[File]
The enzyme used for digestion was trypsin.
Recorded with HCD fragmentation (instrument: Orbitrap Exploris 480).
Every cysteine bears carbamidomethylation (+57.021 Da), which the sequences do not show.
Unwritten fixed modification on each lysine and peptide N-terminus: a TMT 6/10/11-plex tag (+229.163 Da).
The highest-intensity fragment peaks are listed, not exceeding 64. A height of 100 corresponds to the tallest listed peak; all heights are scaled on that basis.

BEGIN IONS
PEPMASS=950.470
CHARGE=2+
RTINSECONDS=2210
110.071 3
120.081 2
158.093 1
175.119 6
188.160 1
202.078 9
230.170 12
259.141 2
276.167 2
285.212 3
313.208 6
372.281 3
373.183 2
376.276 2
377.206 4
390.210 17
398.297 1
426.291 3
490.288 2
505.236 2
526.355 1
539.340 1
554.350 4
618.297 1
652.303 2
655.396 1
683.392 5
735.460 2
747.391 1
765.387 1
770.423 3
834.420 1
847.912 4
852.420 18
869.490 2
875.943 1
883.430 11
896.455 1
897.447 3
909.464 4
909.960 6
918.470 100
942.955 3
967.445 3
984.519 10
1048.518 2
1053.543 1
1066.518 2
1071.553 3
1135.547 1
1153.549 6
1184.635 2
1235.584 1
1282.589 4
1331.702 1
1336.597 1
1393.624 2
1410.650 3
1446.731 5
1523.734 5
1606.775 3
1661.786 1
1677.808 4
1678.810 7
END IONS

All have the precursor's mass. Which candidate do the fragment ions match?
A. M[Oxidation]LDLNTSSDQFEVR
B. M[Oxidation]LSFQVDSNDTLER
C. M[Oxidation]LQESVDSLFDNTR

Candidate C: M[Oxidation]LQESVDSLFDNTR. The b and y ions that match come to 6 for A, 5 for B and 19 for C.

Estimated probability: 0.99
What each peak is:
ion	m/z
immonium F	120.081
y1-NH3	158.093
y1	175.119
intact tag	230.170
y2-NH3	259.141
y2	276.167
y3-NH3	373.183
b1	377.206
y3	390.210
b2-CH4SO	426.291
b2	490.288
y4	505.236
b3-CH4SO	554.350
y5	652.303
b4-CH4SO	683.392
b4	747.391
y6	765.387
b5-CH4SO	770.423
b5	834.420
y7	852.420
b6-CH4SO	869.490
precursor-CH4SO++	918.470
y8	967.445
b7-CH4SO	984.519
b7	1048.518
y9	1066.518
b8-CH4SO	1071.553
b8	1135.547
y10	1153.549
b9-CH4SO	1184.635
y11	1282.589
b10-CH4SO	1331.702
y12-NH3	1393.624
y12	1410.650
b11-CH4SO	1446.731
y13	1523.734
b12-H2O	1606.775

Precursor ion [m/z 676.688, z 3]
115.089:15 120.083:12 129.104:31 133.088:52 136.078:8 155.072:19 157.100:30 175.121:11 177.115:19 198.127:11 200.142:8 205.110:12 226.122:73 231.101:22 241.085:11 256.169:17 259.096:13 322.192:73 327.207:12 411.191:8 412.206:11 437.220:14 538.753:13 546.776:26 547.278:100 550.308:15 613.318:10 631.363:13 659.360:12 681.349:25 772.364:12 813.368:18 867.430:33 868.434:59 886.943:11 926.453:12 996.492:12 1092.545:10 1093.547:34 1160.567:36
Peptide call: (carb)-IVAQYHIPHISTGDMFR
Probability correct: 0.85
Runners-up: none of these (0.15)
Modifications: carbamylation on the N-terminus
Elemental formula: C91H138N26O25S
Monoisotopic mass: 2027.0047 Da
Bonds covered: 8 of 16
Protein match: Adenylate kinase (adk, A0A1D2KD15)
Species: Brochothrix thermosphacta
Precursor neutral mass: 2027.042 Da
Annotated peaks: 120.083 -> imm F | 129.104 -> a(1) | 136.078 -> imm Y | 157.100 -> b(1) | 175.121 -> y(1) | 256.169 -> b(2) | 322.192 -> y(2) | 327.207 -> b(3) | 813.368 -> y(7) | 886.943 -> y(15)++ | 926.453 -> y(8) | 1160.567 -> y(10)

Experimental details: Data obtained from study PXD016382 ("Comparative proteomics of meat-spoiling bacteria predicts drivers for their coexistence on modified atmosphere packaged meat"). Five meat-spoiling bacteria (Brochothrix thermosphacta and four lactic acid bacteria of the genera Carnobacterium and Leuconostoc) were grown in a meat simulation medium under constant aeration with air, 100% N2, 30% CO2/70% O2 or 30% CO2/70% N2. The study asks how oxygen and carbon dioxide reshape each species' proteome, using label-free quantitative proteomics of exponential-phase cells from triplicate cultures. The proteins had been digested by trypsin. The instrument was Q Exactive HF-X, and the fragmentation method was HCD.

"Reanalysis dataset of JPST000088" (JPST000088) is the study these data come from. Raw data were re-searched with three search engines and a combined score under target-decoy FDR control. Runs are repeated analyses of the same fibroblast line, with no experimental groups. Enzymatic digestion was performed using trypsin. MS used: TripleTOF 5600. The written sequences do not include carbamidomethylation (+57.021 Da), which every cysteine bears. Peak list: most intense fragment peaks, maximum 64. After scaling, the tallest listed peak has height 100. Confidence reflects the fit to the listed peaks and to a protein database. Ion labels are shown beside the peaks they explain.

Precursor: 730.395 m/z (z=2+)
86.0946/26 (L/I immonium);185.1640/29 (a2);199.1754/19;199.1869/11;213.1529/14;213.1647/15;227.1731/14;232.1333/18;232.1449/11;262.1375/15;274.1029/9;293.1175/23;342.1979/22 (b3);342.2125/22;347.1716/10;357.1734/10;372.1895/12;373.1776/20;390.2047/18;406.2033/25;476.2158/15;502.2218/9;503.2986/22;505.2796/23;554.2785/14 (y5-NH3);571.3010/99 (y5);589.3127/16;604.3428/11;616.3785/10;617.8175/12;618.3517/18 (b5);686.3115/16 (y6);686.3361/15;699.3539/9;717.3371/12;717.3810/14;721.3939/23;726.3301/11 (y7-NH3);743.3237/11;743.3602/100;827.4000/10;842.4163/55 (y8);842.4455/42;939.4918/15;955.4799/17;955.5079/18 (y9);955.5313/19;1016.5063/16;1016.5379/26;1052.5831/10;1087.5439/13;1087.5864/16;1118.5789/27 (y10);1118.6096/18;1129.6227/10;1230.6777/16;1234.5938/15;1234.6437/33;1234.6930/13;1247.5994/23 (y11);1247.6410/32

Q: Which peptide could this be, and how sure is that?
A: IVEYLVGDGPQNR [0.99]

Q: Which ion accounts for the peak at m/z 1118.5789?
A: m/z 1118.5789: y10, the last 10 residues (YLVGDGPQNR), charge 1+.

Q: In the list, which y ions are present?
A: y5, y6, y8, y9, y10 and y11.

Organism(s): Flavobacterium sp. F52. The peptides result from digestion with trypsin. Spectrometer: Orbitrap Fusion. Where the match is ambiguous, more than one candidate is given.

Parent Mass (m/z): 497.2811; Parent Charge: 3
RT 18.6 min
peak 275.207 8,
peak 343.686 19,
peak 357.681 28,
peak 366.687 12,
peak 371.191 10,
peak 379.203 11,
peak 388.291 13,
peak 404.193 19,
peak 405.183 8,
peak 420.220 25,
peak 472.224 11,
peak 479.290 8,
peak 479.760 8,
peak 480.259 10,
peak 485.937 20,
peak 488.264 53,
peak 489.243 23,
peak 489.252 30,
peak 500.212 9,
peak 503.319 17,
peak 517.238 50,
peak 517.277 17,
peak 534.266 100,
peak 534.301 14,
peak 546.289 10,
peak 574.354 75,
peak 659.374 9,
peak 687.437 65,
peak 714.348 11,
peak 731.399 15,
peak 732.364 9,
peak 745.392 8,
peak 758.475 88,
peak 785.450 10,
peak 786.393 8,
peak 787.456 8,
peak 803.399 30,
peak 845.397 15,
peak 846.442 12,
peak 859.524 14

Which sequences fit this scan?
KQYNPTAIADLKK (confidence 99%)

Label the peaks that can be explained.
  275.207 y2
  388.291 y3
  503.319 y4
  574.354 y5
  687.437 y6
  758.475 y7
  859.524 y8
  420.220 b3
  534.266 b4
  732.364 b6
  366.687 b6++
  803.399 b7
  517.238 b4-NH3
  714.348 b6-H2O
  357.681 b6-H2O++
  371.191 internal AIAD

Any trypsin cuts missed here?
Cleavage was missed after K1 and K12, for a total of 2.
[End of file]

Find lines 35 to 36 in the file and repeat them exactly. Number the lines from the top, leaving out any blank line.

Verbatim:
655.396 1
683.392 5